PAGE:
She began to feel favorable about law school while serving as a judge on a student judicial council that determined how peers who broke the school’s rules should be punished. “I liked looking at all of the evidence and hearing both sides of the story,” Weiss says.

As Weiss began taking courses at Emory, she was still uncertain about becoming an attorney. Her mother had attended law school and went on to work in reinsurance, so she didn’t see herself as being locked onto a specific path.

However, a positive experience in law school shifted her thinking again and cemented her destiny. “I was expecting the horror story cliché of competitive and cutthroat students, but everyone was friendly and there was a great sense of camaraderie,” Weiss says. “That was a turning point for me. I realized this is a profession in which people can work with each other.”

Although Weiss had made it as far south as Atlanta, a friendly and collegial meeting with Baker Donelson attorneys about an internship convinced her to spend a summer two hours north in Chattanooga.

As Weiss watched litigators like Steve Powers, Carl Hartley and Lane Crowder wield their expertise on behalf of the firm’s clients, Chattanooga started to feel like a place that could be home.

“Watching them strategize about how to approach a case was all the best parts of law school come to life,” she enthuses. “I wanted to come here and learn as much as I could from these attorneys.”

Weiss is now nestled into an apartment downtown, giving her a five-minute commute to work. She says the city is the perfect size for her after the small-town atmosphere of Washington and Lee and the big city scope of Atlanta. “Chattanooga is a happy medium,” she notes with a smile.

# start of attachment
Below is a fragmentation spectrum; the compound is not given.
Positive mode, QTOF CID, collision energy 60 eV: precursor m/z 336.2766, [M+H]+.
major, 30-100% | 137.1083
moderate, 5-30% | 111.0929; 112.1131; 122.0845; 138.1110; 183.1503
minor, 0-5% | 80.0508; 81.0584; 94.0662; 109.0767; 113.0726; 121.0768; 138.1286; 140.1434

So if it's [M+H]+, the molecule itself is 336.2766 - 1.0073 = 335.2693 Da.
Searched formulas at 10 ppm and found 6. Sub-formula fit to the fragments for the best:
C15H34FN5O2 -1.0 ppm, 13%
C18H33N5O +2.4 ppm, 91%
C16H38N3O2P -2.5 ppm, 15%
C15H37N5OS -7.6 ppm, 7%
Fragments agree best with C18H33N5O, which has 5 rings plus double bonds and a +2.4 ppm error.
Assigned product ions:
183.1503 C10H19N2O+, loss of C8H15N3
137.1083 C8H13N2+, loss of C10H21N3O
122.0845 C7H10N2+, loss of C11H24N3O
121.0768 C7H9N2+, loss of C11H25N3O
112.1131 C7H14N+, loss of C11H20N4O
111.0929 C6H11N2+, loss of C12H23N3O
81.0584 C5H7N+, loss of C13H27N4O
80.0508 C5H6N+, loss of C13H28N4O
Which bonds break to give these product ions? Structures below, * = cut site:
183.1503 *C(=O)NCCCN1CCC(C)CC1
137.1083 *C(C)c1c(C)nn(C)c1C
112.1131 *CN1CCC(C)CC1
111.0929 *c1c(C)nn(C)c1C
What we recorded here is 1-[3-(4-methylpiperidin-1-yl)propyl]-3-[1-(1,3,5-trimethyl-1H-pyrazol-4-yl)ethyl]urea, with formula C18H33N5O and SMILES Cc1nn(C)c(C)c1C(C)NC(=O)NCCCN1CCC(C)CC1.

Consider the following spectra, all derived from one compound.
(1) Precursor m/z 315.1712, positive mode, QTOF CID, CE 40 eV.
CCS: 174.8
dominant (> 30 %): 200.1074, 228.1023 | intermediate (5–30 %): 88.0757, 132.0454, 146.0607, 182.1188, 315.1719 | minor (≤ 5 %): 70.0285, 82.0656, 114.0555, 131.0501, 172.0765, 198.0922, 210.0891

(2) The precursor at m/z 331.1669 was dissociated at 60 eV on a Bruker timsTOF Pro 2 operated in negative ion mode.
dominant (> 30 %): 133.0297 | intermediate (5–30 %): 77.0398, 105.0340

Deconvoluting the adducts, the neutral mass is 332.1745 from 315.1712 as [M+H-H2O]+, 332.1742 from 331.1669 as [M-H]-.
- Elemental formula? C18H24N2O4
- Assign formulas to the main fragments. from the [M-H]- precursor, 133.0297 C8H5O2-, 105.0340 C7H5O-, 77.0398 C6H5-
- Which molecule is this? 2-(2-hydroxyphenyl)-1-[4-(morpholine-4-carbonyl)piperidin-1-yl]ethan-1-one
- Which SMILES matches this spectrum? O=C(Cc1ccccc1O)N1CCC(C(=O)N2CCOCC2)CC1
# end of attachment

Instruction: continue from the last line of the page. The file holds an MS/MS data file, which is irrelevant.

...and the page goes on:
Weiss says just about everything with a smile. She even answers questions about her most difficult or challenging moments as an associate with a cheerful shrug, saying things have gone well since she joined the firm. However, her cheerful demeanor does not feel like a courtesy or mask but a genuine expression of her positive outlook.

Weiss’ character is further reflected in the work she does to support her community and profession. Although her practice keeps her busy, she makes time to volunteer as an attorney coach for Youth Court in Hamilton County. The program allows local teenagers to decide how peers who broke the law and admitted their guilt should be punished.

Weiss is also serving as the Pro Bono Committee chairwoman at Baker Donelson’s Chattanooga office. “Attorneys at the firm are able to spend what would be 100 billable hours per year on pro bono work,” she explains. “Each office has a chairperson who receives word about pro bono opportunities and then passes them along to the lawyers. This person also goes into the community to create more pro bono opportunities.”

When Weiss is able to wrestle a little free time from her busy schedule, she enjoys cooking, making friends and traveling north to visit her family.

Her thoughts are never far from work, though. She’s currently preparing for a case that will take her to Sessions Court. It will be her first time appearing in court on her own.

“Sessions Court is a good place to start,” she says. “It’s less formal. You just go in and present your evidence to the judge.”

The thought of appearing in court is exhilarating to Weiss, but she knows it’s just one step of many she’ll need to take if she wants to reach her ultimate destination.

“If I could have everything I want in my career, it would be to one day stand before the Supreme Court [of the United States] and present an argument,” she says as she looks toward an imaginary horizon. “But that’s far off, so I’m focusing on the work I’m doing now – and it’s very cool.”